The bulk of New Zealand's imports come through the Ports of Auckland while the Port of Tauranga is the undisputed king of the export trade.
Ideally, it would be more efficient to have both exports and imports going through the same port, and for the world's biggest container shipping company, Maersk Line, moving containers in and out of New Zealand is a logistical challenge.
For Maersk - the biggest player in the local market with about 30 per cent market share - the import/export anomaly means the company has to ship a lot of empty containers out of Auckland to other parts of the country.
The company's New Zealand managing director, Gerard Morrison, said the juggling act was a big part of its costs.
"The majority of the container surplus is in Auckland, so we have to move those around the country," he said. "There is a cost in doing that, which of course gets passed on to the customer at some point.
"If you looked at this on paper and asked, does this make sense, people would laugh and say, no, it really doesn't. However, it is the reality."
In Auckland's case, about 67 per cent of imports through the port end up in distribution centres within a 20km radius of the port's gates, so having the port there makes sense from the supply chain perspective.
The only problem is: what to do with those empty containers.
To complicate matters further, there is also heavy imbalance between total imports and total exports, in volume terms. The country's import volumes are one third less than its export volumes.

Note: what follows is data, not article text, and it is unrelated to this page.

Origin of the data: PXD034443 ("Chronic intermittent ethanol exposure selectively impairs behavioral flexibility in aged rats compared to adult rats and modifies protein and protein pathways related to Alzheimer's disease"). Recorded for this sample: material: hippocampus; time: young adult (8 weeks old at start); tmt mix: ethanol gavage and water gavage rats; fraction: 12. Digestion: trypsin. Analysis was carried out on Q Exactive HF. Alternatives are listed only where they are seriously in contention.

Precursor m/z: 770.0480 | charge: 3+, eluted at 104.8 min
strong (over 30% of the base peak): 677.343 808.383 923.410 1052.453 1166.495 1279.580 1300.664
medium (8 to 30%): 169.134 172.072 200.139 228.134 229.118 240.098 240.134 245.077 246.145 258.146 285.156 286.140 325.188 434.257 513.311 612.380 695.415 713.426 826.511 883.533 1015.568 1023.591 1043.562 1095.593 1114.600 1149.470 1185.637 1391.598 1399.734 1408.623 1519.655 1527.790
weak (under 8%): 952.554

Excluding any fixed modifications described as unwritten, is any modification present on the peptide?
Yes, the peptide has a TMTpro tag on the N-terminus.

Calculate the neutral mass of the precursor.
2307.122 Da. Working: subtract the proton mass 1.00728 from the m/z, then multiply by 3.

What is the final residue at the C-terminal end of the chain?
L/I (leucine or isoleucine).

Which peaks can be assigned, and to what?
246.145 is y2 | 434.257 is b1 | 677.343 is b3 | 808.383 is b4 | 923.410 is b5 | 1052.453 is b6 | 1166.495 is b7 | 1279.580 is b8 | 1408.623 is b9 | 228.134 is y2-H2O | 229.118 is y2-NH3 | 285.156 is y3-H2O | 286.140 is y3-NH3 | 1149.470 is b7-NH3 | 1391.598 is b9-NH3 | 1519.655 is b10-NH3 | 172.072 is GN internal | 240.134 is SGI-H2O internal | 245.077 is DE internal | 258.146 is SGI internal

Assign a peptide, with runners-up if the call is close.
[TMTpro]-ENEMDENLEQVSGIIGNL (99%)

And it's often the case that incoming containers - carrying the likes of plant and machinery - need to be specially cleaned to contain more sensitive products, like milk powder, on the way out.
Like all the big shipping companies, Maersk Line came under pressure in the aftermath of the global financial crisis and the environment remains difficult, Morrison said.
Maersk is no stranger to putting the squeeze on ports to improve their turnaround times, as Ports of Auckland found out in 2011 when it was ditched in favour of Tauranga, but it has since clawed back some Maersk business.
As far as the Auckland versus Tauranga import/export argument goes, Morrison said it was structural imbalance within the market in New Zealand "and one that is unlikely to change".